Is Daoist religious practice really Daoist?
This questions seems to be endlessly circulating on the English language internet of Daoism and no matter where one turns, it always seems to be the the case that many experts are willing to come out in a denial of any significant relationship between Daoist religious practice and their imagined conceptualization of the vague historical Daoist philosophy of 2500 years ago.
Aside from the fact that we have very few Daoist texts available from the earliest periods of the development of the Daoist school of though, and that many of them such as “The Teachings of Classifying the immortals” have specifically religious connotations, it is quite evident that Daoist religion shares more in common with the core texts of the Dao De Jng and Nan Hua Jing (Zhuangzi) than differences.
In this brief post, I would like to discuss some Daoist Deities and how they represent core concepts in Daoist thought, and hopefully why you should learn to respect the Daoist religion as one of the myriad manifestations of Chinese Daoist culture.
Without mincing too many words, lets jump right into the subject of deities of the Dao:
In Quanzhen Daoism, the three most central deities beyond the great Dao of Non Polarity (Wu Ji Da Dao) there are three great deities known as the San Yuan, or Three Originals.
The San Yuan are:
– Yaun Shi Tian Zun (the venerated heavenly elder of the original beginning),
– Ling Bao Tian Zun (the venerated heavenly elder of the spirit treasure),
– Dao De Lao Jun (the Gentleman of the Dao of Virtue).
Together, these three deities comprise many different Daoist and Chinese cosmological, spiritual and cultural ideas.
to name but a few:
– The Three deities together make up the Chinese concept of “San Cai,” which means the three levels of heaven, humanity, and the earth. in Chinese and Daoist thought, heaven and earth are the purest forms of yin and yang and humanity is the only creature which is able to fully absorb the lessons of yin and yang and their transformation. In this case, The Venerated Heavenly Elder of the Original beginning refers to the heavens, open, vast, and constructive, he has no form, but contains all within him.
The Venerated Heavenly Elder of the Spiritual Treasure refers to earth and the ability to sustain life. In Daoism, this deity is often associated with the concept of “Jing” essence and the ability to become alive.
The Gentleman of the Dao of Virtue represents humanity and is the heavenly and eternal incarnation of Laozi, the human who delivered the Dao teachings to humanity via the Dao De Jing.
On another level of analysis, these three deities represent the concepts of “Yuan jing, Qi, and Shen” or the original essence, energy, and spirit of living things.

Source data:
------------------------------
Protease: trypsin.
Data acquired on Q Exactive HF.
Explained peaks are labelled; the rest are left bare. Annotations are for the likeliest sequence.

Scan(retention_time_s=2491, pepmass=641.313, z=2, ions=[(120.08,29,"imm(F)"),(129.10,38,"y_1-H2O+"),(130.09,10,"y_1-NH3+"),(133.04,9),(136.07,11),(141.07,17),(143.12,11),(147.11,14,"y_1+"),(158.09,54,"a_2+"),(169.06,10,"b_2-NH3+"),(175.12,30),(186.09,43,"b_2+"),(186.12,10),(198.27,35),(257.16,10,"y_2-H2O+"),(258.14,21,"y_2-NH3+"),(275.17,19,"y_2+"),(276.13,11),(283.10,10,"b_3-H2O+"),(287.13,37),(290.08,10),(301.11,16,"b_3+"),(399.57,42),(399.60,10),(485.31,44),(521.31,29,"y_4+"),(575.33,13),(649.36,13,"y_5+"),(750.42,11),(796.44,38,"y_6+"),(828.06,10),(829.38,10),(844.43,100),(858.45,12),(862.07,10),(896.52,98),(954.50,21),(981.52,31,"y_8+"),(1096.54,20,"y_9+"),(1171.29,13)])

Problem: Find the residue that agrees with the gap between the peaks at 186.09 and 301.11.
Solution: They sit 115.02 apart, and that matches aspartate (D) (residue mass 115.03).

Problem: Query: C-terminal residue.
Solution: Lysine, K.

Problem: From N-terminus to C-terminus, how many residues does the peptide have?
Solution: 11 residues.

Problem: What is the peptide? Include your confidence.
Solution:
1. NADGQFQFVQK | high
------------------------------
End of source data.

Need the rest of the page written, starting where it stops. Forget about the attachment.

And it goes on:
Original Jing, Qi, and Shen are formless and are associated with the development of a new life in the womb, with the body coming from the original essence, the vital energy coming from the original qi, and the mind coming from the original spirit or consciousness.
Different Daoist thinkers have placed these deities in different order, but the two most popular interpretations are that Yuanshi Tianzun represents either the original spirit or original essence, Ling Bao Tianzun represents original essence, or original spirit, and Dao De Lao Jun represents original Qi.
Regardless of these interpretations, these three deities are literally manifest in each of our bodies and are the most essential components of our existence, from physical material (jing) to our animating energy (Qi), to consciousness (shen). Daoists view the body and mind as sacred and thus the three greatest deities of the Dao are seen as being the patrons of these aspects of self.
Finally, Yuanshi Tianzun literally refers to the concept left behind in Liezi of “Yuan Shi” or original beginning. This beginning is what Laozi calls “at the beginning it was without name,” and refers to the incubation of created reality by the empty and nameless Dao.
Ling Bao tianzun refers to the possibility of life, and Dao De Tianzun refers to the energy of life. Together they make up Laozi’s three pillar concepts of Xi, yi, and Wei, or subtle, hidden, and minute.
So regardless of other interpretations of these deities and their attendant rituals, the San yuan actually represent a huge amount of very real theory from the Dao De Jing, Nan Hua Jing, and Lie Zi.
Other deities such as the three officials represent aspects of nature, the body and the mind, but this is enough for today.
I think it is quite important that we don’t closed mindedly reject Daoist religious teachings out of a romantic sense of some mystical philosophical era in ancient Chinese history. It is better to understand the practical interpretations of these beliefs and then come to a more informed judgement about them which doesn’t lead to cultural bigotry and chauvinism.